Books 1, 2 and 5 through 8 partially kept the systematic structure of the old BW that had been adopted from the Code civil (persones—resactiones). Family law and the law of natural persons still form Book 1 of the BW. Company law, eg the law of legal persons, found its place in Book 2. Books 5 through 8 regulate the law of property and obligations. The procedural rules that formed the former Book 4 have, however, been deleted from the Burgerlijk Wetboek and are now exclusively regulated in the Wetboek van Burgerlijke Rechtsvordering (Code of Civil Procedure). The law of succession, formerly regulated as a part of the law of property, now forms Book 4. Book 3 introduces for the first time a general part of patrimonial law into the law of the Netherlands.

The BW now contains the entire substantive private law. Following the example of the Codice civile and the Swiss Civil Code (ZGB), there is no separation between commercial law and private law in general. The former Wetboek van Koophandel (Code of Commerce) was largely incorporated into the BW and, as was already mentioned, company law found its place in the BW as well. Along with the incorporation of commercial law, a concept of consumer law, comprising a body of special rules concerning transactions between businesses and consumers, has been established. The integrative concept of the Burgerlijk Wetboek also entails the incorporation of the EU directives in the field of private law into the BW. The directive on package travel (Dir 1990/314), for example, formed the basis of Arts 7:500 ff. Directives that entered into force after the enactment of the BW have also been integrated into the BW, eg the directive on unfair terms (Dir 1993/13) in Arts 6:231 ff BW, the directive on the sale of consumer goods (Dir 1999/44) in Arts 7:6 ff BW and the directive on misleading advertising (Dir 2006/114) in Arts 6:194-196 BW.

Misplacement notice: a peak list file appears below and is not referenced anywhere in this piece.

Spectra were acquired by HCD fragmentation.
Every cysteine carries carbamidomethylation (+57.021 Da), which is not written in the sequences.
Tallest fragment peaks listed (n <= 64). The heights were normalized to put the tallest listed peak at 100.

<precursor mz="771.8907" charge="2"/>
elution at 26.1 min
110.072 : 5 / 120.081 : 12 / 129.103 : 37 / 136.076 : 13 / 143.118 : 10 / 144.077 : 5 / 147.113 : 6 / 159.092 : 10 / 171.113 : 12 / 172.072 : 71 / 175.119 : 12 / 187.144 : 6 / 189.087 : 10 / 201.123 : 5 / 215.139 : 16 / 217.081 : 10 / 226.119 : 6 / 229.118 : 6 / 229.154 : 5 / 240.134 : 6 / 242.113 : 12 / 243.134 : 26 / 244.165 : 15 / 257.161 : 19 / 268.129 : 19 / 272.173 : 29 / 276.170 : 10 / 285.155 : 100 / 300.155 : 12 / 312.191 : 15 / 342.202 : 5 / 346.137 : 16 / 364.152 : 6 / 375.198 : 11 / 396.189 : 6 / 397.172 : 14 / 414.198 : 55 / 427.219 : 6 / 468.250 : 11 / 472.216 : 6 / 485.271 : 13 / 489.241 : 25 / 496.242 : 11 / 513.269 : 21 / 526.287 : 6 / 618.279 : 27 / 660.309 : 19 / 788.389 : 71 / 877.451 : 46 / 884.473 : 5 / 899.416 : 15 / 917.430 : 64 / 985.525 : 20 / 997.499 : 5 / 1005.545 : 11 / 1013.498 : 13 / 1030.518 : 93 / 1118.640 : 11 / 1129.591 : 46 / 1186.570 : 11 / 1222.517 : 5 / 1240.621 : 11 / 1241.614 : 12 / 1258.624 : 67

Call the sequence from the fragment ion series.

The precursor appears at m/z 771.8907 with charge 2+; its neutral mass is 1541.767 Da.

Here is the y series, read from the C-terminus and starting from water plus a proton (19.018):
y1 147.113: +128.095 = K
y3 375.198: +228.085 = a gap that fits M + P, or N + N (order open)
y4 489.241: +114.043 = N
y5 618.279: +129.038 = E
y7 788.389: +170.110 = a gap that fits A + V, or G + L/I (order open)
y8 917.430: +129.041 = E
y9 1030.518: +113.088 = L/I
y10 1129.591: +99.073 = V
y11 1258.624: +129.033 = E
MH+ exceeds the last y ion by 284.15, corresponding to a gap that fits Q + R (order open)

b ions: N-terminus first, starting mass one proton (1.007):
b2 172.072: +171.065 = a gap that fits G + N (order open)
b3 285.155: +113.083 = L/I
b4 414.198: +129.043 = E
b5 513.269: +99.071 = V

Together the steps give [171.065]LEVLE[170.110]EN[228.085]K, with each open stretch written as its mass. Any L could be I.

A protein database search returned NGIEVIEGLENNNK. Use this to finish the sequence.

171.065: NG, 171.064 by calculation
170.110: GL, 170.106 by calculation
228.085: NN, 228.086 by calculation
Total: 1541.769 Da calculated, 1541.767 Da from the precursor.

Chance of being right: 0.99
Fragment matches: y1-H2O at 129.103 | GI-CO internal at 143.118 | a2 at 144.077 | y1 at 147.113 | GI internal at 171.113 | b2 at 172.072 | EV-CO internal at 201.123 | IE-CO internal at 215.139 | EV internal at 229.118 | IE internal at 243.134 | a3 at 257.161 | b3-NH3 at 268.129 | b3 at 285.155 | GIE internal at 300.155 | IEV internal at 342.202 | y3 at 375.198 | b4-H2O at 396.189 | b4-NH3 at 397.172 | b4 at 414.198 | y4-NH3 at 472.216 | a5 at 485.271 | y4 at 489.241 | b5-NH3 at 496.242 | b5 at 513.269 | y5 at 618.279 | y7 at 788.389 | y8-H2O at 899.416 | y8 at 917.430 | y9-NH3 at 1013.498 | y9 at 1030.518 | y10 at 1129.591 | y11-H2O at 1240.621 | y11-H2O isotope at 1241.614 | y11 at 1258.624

With the new Burgerlijk Wetboek, the importance of sweeping general clauses has risen significantly. One prominent example is the extension of the principle of good faith (redelijkheid en billigheid) throughout the whole code, eg in Arts 3:12, 3:13, 6:2, 6:238, 6:216 BW. The principle of good faith has to be respected in the process of forming a contract as well as in the course of its interpretation and supplementation. The principle of good faith also serves a restrictive function, and it allows the judge even to deviate from mandatory legal rules if this is necessary in order to achieve a just result. The scope of the notion of good faith has expanded from the law of contracts to all other fields of law, such as family law. The discretionary power of the judge has also been extended to other areas. According to Arts 3:53, 54 and Art 6:230 BW, he can limit the consequences of avoidance (Art 3:53(2)), and Art 6:109 BW allows him to reduce the amount of damages.